This species lives both in wet and dry lands but it shows a preference for woodlands and the edges of woodlands.
Pine woodlands are among its favorites as this species can even live at high altitudes.
While not venomous, Eastern Ratsnakes can bite if cornered.
Their main goal is to make a quick escape. However, the species is still not known for avoiding confrontation.
It arches its body and wiggles its tail on the ground, making noise while it strikes.
Juveniles of the species might also attempt to bite when cornered or roughly handled.
A diverse diet is specific to this species. Rodents are among its favorites.
Given it lives around woodlands, the Eastern Ratsnake also eats lizards.
The species has stable numbers across the state and a widespread presence on The East Coast, down to Florida.
6. Ring-necked Snake
Colubrid Ring-necked Snakes (Diadophis punctatus) are one of the most common small species in New York.
This is a species that typically measures up to 18 inches as an adult.
It survives multiple years and the species can be considerably smaller at first. As a juvenile that hasn’t passed its first year of life, Ring-necked snakes might only measure around 10 inches.
The species can be distinguished from other small species by its orange-red ventral color.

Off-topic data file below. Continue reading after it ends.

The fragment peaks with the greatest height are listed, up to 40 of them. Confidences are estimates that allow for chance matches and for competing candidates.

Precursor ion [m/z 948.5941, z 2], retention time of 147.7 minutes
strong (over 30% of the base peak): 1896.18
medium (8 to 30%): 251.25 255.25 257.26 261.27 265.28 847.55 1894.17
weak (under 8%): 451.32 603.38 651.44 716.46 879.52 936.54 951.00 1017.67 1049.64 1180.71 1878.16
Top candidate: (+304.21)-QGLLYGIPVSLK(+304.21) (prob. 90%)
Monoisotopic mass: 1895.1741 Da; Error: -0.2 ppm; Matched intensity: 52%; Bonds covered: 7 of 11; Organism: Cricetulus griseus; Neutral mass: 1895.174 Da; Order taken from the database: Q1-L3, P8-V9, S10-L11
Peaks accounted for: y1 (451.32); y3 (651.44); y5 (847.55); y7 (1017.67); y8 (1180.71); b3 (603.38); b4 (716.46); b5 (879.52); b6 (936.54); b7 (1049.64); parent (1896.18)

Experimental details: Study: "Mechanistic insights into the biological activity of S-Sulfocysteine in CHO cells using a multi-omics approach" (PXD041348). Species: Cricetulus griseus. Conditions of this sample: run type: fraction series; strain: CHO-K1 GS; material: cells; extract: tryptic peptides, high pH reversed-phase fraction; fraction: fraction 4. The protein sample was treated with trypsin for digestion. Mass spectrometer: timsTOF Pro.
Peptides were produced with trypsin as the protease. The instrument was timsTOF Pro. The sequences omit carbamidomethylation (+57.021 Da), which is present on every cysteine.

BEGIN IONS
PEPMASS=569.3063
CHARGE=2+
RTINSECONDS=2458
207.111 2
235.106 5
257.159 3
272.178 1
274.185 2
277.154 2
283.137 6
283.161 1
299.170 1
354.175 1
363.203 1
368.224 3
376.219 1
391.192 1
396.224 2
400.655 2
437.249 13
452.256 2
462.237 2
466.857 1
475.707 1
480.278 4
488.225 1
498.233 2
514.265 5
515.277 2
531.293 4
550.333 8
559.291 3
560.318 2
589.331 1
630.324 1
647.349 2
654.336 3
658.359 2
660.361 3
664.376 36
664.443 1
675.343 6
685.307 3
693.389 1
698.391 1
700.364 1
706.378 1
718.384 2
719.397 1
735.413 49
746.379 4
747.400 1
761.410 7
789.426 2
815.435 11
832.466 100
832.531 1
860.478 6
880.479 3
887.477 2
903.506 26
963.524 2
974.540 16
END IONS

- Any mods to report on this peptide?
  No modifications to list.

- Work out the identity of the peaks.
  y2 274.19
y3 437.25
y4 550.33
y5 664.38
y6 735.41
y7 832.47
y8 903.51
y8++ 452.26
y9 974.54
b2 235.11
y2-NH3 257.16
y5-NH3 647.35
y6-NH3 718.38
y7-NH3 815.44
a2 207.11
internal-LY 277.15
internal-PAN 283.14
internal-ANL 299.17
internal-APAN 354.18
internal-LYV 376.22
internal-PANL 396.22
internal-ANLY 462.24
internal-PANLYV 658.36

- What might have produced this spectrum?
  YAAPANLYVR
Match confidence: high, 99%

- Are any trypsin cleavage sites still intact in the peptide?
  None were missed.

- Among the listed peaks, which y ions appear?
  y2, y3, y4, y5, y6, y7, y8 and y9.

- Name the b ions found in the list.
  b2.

It uses this vivid color as one of its few self-defense measures.
Ring-necked Snakes roll over showing their orange underside whenever threatened, in an act that makes them look dead and also poisonous.
This small snake isn’t venomous or poisonous to its predators.
Ring-necked Snakes can only eat small prey, due to their thin bodies.
Small salamander is one of the first types of prey it finds under leaves and around woodlands.
Snakes of this family also eat slugs, similar to other species in the state.
Ring-necked snakes might have contrasting body coloring but they are rarely seen.
A highly nocturnal species, this snake lives mostly secretive lives away from the eyes of humans.
7. Red-bellied Snake
Red-bellied Snakes (Storeria occipitomaculata) are also known as Northern Red-bellied Snakes or Fire Snakes across the state.
This is a species with a brown chestnut-like dorsal color and a red ventral color.